According to our forecasts, we expect US exports to the Arab countries to grow by 40 per cent in 2006. The economic conditions in the region are right. With oil prices remaining high, there is a lot of discretionary income available at the disposal of governments in the Middle East. And unlike the 1970s, most governments are investing this money in large-scale projects. This is being done in the right manner with feasibility studies about the potential impact of such investments. Governments need to put in more energy and resources in training, job creation and education, as these are surely the best investments in people. I see this happening in Oman and find it encouraging. The education rate in the sultanate is high across gender, which would translate into a better qualified workforce.

BusinessToday: Can you identify the sectors that hold the biggest promise as far as the US-Arab business relations are concerned?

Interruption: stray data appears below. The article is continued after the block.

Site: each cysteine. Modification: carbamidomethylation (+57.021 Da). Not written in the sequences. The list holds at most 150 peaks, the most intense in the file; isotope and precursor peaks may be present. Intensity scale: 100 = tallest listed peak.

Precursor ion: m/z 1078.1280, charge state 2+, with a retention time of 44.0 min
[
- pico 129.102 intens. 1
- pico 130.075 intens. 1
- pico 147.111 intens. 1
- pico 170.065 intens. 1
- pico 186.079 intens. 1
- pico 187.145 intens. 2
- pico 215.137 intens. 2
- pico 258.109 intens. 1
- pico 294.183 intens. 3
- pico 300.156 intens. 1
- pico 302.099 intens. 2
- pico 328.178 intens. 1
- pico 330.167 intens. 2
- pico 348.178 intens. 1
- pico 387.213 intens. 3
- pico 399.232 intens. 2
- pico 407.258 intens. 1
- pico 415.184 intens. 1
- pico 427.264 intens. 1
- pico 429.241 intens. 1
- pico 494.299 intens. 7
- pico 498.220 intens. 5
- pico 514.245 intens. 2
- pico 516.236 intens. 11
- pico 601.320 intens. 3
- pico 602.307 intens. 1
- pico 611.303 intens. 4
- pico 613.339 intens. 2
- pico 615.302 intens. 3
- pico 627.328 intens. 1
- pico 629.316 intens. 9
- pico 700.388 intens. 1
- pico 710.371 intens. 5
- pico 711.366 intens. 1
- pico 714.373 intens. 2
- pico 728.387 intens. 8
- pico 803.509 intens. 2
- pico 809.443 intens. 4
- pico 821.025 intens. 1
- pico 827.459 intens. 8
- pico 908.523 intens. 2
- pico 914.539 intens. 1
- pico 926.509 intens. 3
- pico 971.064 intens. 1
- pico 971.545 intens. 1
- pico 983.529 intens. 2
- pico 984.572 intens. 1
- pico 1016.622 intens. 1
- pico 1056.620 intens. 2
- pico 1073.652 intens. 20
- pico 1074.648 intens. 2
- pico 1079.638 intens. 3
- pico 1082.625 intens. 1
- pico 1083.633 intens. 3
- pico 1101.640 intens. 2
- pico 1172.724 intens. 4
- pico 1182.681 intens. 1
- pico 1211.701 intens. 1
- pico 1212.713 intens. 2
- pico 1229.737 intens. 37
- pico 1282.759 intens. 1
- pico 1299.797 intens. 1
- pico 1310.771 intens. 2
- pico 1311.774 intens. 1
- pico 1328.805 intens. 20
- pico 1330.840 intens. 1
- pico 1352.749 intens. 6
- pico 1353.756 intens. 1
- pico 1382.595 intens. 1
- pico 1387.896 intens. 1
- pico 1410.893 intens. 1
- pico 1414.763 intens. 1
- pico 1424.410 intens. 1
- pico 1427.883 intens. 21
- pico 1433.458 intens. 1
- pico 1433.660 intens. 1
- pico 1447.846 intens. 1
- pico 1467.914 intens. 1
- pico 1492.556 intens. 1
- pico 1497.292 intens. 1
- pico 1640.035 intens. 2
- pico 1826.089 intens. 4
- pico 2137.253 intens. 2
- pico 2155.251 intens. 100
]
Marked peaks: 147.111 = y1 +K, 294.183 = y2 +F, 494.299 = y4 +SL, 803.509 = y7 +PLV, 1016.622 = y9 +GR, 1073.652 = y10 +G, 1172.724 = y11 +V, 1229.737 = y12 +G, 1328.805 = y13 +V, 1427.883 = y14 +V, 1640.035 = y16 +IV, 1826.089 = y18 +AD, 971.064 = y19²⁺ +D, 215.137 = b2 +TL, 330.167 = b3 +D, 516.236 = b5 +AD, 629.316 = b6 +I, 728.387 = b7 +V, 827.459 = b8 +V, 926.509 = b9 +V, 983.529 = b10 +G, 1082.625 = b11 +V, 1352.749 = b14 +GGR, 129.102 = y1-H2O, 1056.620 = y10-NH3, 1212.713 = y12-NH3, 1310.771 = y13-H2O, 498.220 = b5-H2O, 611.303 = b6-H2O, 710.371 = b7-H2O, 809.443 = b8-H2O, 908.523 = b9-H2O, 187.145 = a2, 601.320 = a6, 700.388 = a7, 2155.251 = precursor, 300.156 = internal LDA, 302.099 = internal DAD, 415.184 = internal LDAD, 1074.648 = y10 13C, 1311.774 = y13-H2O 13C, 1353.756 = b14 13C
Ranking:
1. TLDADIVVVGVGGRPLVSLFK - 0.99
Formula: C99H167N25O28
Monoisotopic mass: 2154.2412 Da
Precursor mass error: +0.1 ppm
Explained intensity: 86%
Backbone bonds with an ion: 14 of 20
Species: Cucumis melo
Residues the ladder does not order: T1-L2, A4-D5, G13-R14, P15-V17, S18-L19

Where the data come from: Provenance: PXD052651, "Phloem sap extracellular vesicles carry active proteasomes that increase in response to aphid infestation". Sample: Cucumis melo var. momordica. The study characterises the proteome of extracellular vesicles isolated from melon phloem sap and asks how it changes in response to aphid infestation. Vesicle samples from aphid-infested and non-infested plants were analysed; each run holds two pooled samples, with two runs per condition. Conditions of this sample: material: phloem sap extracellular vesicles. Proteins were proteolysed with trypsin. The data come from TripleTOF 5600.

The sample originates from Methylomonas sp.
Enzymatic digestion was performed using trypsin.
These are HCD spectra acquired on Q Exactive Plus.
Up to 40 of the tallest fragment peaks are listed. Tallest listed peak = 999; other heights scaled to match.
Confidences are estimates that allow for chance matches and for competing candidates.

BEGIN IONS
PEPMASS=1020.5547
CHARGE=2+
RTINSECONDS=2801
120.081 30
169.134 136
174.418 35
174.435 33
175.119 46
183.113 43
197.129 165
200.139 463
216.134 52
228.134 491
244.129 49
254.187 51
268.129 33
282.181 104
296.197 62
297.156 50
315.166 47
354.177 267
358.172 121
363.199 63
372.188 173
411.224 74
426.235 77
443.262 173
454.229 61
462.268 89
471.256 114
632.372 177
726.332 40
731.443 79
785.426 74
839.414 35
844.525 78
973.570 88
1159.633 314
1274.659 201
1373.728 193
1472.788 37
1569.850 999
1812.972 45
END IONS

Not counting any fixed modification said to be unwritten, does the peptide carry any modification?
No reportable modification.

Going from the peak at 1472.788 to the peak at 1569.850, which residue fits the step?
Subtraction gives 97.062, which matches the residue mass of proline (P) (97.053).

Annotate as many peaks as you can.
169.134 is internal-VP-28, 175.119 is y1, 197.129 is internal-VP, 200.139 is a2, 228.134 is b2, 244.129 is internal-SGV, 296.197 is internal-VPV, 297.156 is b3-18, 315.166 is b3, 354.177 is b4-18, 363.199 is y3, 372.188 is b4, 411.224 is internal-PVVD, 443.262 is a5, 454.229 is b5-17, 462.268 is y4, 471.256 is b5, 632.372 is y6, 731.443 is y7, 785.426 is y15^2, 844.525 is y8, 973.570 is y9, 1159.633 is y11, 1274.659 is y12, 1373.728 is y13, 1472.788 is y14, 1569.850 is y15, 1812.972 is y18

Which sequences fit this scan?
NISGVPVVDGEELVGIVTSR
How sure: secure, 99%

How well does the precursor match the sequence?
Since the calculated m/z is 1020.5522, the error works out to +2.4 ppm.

HAMOD: Financial services, healthcare, const-ruction and engineering, ICT (information, communication, technology) and tourism are the sectors which have great potential. For example, take construction. While the US companies may not be in a position to compete with companies in the Middle East on labour costs, US companies still provide the best proj-ect management in the world and this is a skill those companies in the region need. Tourism is another area that holds great promise. There has been a ten-fold increase in the number of tourists coming to the US from Arab countries in the last couple of years. In the long run, I think Oman has much more to offer tourists than Dubai because of its history, culture and natural beauty. Oman is building the finest hotels and leisure facilities. The sultanate also offers the best quality of life compared to any other country in the Arab world.